March 21, 2008


A WHOLE TEAM TOUCHED BY STARDUST: Led by marvelous Bill Bradley, Princeton routed the East's best and swept on to the finals of the national basketball championship in Portland where, still the underdog, it faces Michigan and then, hopefully, UCLA (Frank Deford, March 22, 1965, Sports Illustrated)

Never has a group of poor little rich boys been so popular as the Princeton basketball team that won the Eastern Regional title of the NCAA tournament last Saturday. Princeton has not been such a national threat since Aaron Burr, class of 1772, very nearly set up his own empire in the Middle West. But there the Tigers were in College Park, Md., beating North Carolina State 66-48 and absolutely ruining Providence, the fourth-ranked team in the nation, 109-69.

Bill Bradley was magnificent. He made 14 of 20 shots, all 13 of his free throws—41 points—and he had nine assists and 10 rebounds. "I'll just tell them that he's the greatest that ever lived," said Tom Jorgenson, who was scouting for Michigan, "because they won't believe anything else I tell them." (Michigan won its regional title and will meet Princeton on Friday in Portland for the eastern championship. It is the first time in 21 years that an Ivy League team has gone so far in the NCAAs, and no Ivy team has ever won. Defending champion UCLA and Wichita will also meet Friday for the western title. The grand final is Saturday.)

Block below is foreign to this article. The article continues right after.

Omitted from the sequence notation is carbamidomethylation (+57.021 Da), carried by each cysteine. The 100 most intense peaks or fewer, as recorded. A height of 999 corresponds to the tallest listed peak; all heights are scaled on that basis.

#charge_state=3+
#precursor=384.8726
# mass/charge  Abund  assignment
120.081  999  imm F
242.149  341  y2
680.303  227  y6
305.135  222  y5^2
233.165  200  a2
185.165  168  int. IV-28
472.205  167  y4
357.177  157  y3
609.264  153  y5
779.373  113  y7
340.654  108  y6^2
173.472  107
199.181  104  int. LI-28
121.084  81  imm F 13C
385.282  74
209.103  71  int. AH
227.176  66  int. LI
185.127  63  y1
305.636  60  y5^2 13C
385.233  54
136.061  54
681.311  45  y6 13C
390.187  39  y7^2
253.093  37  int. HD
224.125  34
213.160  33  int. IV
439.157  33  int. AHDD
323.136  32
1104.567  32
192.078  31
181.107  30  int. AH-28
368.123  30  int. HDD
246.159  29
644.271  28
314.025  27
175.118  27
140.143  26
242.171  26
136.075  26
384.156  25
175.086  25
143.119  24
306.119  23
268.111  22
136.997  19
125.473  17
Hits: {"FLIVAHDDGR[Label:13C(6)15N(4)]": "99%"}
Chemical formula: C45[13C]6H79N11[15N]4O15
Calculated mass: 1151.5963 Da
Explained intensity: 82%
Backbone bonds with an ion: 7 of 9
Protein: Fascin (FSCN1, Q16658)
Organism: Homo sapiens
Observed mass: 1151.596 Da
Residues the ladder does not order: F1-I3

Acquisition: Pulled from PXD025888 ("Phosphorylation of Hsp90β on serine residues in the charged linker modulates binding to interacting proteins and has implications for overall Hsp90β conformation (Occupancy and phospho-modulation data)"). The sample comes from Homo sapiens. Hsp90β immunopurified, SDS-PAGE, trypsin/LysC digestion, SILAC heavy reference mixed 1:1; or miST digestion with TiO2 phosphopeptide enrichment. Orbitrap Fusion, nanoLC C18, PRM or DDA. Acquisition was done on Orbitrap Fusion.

Suddenly the adoration of Bradley has spread to embrace the whole Princeton team, and the Tigers are the darlings of college basketball. In New York even Notre Dame's famous subway alumni were, temporarily, diverting their allegiance to Princeton. The normally blasé Princeton student body showed up 1,000 strong to welcome the team back to the campus.

And it was the whole team that everyone was cheering. It was the whole Princeton team that shot 68.3% against Providence (while Bradley shot 70%) and 72.7% in the second half. In one stretch the Tigers went 12 minutes without missing a shot—14 straight from the floor and the free-throw line. They outrebounded the Friars, they outdefensed them, outran them when that was the game and patiently destroyed the strong Providence combination defense when things slowed down. By his presence Bradley makes all of this possible, because the opposition must concentrate on him, but never before had his teammates been so skillful at capitalizing on this advantage.

Posted by Orrin Judd at March 21, 2008 1:39 PM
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